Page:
Paper No. 5
Presentation Time: 1:30 PM-5:35 PM
METALS FROM LEGACY SEDIMENTS AND THEIR IMPACT ON MACROINVERTEBRATES IN YELLOW BREECHES CREEK WATERSHED, CUMBERLAND COUNTY, PA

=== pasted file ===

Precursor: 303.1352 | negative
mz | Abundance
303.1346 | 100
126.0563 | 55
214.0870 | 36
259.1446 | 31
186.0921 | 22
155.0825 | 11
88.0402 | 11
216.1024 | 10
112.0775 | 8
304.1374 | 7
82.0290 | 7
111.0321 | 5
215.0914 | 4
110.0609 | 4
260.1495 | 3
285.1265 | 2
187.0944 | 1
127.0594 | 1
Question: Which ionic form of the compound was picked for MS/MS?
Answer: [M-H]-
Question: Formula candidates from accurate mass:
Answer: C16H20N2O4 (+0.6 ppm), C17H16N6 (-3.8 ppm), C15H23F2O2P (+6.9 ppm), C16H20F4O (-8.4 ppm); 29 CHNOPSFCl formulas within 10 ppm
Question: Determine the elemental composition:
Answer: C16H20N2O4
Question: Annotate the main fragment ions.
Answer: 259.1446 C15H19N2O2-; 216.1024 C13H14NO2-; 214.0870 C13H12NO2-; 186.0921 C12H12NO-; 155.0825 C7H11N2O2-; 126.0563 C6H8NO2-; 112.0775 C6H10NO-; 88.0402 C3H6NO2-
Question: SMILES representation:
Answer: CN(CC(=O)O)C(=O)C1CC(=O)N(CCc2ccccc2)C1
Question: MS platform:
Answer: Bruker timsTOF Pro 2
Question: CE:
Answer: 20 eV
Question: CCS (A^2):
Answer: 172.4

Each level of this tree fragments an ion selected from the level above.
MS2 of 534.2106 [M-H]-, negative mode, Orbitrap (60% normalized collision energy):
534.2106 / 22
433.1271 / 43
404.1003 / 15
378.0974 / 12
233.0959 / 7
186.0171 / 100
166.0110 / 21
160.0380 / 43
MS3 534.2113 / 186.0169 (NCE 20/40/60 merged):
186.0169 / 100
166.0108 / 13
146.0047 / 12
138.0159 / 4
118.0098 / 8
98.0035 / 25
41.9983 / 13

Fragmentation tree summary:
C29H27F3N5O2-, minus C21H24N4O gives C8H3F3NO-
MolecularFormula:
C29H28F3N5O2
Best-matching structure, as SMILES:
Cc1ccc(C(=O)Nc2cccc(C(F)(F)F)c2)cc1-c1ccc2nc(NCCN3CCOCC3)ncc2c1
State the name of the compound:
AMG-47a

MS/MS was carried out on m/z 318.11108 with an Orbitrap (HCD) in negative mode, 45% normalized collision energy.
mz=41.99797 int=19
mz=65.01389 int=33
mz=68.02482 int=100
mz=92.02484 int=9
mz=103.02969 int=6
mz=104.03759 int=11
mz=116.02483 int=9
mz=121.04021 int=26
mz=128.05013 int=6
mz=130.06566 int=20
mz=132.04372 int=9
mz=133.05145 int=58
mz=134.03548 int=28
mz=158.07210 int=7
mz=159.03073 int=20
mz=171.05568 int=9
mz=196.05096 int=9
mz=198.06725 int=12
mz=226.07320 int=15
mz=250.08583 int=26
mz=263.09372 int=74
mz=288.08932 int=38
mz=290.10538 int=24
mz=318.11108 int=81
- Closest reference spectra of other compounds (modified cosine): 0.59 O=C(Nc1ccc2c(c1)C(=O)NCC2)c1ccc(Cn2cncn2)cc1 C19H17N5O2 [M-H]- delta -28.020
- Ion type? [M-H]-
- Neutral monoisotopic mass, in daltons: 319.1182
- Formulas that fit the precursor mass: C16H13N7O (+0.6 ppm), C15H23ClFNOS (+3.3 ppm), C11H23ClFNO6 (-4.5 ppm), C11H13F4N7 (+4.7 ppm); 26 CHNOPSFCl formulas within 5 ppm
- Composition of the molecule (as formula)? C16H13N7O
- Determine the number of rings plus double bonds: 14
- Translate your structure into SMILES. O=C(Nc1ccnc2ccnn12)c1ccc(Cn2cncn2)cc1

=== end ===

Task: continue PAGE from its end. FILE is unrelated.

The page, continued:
Over the last 250 years, thousands of mill dams in the Middle Atlantic States have accumulated sediment with included nutrients, trace metals, and organics from natural and synthetic fertilizers, urban runoff, and pesticide/herbicide application due to land-use change over time. These so-called “legacy sediments” (LS) (Walter and Merritts, 2008) are remobilized into streams by the breaching or removal of these dams. Previous work (Haynes and Niemitz, 2009) has found elevated levels of the trace metals and phosphorus over background at LS sites in the Yellow Breeches Creek watershed. We present preliminary dissolved and suspended load nutrient and bioavailable trace metal data from three LS sites within the watershed and assess the implications for uptake in macroinvertebrates from each site. An upper reach, forested (Eaton-Dikeman dam (ED)) site is the control for background levels of components. Site two is dominantly within the agricultural land use middle reach (Wittlinger dam (WD)). Site three collects runoff from an urbanized sub-watershed (Green Lane dam (GL)) in the lower reach. Samples were taken above and below dam sites. Samples and other chemical parameters were collected biweekly from July 2009 through February 2010. Filtered water and sediment samples were analyzed by ICP-MS for Cd, Cu, Fe, Pb, and Zn. Macroinvertebrates were digested and analyzed for metals by Flame AAS. Discharge below each site and rainfall in the watershed were monitored continuously. Preliminary results show low dissolved nutrient and trace metal concentrations from Eaton-Dikeman LS consistent with its land-use. Nutrients increase downstream with changing land-use in both the sediment and dissolved load relative to seasonal discharge e.g. WD dissolved metal load is four times ED. Macroinvertebrate metal concentrations are at least 10-fold higher compared to dissolved loads and at least 2-3 fold higher than suspended loads. Zn appears to be the most bioavailable trace element.